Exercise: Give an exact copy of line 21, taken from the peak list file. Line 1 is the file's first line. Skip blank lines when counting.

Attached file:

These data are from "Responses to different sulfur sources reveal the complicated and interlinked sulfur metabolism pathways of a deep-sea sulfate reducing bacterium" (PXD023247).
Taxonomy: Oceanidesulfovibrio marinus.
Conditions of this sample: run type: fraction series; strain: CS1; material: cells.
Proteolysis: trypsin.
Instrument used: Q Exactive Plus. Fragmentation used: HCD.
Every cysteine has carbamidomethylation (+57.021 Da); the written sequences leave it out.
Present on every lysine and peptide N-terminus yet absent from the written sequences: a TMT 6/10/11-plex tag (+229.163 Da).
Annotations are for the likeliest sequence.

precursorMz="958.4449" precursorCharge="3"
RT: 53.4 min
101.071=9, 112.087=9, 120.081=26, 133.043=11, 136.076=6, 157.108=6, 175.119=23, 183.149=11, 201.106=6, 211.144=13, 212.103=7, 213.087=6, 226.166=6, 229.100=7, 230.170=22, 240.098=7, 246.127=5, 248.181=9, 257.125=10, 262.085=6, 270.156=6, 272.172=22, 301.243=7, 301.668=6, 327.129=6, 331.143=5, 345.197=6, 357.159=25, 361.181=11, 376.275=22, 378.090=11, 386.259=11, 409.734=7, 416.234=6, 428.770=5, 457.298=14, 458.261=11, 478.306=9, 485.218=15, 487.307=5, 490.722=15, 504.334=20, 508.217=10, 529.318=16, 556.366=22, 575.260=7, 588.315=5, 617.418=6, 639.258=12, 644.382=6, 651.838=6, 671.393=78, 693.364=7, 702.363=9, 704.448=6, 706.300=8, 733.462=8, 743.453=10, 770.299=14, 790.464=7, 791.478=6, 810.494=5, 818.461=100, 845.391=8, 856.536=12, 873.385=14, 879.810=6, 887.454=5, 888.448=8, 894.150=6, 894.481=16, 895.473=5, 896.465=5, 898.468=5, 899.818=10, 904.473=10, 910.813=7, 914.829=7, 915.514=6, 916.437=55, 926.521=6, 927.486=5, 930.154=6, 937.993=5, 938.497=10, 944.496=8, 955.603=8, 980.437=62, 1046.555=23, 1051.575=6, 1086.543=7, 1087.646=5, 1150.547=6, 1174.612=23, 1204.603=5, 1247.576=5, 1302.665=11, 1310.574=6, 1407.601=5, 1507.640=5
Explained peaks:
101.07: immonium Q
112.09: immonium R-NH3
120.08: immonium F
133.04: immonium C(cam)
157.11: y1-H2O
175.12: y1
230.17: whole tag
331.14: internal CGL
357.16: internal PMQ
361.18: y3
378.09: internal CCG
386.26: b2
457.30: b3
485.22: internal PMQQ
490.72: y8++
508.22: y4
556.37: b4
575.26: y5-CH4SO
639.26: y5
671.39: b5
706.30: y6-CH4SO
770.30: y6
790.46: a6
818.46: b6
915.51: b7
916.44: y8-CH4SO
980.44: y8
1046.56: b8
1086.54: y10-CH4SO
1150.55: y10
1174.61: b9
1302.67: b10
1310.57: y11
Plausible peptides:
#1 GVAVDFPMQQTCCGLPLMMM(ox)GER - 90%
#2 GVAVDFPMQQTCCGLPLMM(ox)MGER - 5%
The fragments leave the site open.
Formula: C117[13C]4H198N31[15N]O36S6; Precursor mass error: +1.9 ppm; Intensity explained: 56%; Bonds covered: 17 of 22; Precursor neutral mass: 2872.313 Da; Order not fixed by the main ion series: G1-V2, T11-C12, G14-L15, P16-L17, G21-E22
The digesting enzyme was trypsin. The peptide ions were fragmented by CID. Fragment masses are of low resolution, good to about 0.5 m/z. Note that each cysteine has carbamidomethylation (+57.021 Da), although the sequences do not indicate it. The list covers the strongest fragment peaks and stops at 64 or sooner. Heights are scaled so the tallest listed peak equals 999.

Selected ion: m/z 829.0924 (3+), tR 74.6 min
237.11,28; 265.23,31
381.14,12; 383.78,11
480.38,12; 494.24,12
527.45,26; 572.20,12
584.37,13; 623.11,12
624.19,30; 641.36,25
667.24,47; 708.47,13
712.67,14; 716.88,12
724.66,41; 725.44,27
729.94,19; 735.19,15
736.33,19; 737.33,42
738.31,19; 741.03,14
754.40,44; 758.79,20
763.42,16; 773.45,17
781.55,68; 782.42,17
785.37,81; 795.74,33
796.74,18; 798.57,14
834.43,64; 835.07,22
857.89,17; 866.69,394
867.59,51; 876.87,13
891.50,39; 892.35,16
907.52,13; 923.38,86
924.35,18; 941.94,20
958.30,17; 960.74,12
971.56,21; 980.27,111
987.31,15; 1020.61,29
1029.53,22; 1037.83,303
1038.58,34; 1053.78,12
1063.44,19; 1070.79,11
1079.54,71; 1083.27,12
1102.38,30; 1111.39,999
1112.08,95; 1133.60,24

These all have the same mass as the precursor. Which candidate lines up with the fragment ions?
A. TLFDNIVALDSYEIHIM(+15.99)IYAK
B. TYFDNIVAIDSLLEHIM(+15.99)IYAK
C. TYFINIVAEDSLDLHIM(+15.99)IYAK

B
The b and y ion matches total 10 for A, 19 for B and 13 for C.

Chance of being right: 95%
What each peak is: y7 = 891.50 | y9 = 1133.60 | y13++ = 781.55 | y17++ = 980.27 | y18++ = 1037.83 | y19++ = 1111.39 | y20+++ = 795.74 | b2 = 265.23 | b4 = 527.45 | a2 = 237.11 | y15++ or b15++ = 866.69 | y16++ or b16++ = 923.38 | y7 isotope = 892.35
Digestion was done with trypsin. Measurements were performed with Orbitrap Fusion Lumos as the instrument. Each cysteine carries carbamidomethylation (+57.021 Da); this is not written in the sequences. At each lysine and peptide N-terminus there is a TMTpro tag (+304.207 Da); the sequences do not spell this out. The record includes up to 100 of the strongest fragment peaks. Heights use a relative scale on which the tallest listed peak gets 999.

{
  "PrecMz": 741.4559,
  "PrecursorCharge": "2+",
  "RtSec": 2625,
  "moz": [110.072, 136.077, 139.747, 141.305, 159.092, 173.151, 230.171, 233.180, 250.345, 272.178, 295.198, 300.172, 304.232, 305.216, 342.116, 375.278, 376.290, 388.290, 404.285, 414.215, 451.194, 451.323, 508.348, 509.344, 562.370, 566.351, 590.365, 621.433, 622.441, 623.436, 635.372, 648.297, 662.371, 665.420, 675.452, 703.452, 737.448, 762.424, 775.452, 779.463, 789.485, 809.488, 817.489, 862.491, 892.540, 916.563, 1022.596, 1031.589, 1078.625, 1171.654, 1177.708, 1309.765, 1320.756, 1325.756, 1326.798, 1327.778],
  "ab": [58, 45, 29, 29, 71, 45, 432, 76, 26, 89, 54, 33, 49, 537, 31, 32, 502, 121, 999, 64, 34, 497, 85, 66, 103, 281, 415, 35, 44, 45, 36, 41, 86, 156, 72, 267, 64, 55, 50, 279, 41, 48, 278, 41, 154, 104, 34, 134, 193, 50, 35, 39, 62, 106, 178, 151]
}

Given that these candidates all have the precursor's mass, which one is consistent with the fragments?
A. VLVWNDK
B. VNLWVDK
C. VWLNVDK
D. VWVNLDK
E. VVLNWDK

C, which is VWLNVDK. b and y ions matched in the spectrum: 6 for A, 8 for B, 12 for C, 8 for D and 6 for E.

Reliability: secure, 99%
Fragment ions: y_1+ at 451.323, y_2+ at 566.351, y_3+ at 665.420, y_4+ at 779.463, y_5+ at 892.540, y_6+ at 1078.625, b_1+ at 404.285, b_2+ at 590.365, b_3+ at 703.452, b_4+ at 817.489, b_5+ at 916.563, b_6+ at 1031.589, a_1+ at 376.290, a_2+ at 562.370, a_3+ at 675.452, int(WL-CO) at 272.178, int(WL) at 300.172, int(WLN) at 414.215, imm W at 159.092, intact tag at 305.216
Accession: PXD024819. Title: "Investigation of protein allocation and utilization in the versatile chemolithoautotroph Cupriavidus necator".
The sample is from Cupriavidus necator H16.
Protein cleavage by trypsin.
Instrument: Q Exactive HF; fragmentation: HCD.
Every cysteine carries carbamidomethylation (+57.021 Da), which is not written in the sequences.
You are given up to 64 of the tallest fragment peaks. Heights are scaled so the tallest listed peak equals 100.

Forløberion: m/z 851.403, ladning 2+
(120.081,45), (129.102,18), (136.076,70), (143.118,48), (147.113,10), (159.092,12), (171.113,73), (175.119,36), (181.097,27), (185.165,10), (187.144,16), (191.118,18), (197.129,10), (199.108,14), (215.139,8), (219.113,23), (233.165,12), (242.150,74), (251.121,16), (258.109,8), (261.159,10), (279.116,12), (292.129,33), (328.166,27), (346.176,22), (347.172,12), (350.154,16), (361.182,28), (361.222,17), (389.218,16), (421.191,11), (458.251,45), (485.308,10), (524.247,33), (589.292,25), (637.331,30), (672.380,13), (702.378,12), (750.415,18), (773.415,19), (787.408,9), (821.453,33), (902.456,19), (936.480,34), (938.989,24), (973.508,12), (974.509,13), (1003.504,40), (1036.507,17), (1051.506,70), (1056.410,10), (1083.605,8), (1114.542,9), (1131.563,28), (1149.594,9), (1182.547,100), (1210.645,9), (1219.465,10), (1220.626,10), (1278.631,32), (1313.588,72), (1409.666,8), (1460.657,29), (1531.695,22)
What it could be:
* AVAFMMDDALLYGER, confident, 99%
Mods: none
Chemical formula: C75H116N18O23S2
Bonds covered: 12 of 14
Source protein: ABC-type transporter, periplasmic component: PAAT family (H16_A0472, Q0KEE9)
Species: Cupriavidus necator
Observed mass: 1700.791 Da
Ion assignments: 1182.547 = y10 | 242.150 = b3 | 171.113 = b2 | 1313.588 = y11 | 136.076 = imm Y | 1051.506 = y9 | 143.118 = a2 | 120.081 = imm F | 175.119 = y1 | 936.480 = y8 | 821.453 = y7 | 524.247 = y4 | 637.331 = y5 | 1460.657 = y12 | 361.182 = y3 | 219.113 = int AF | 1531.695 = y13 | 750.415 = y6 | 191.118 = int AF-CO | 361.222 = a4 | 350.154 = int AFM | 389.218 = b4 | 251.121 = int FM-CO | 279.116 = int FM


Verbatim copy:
357.16: internal PMQ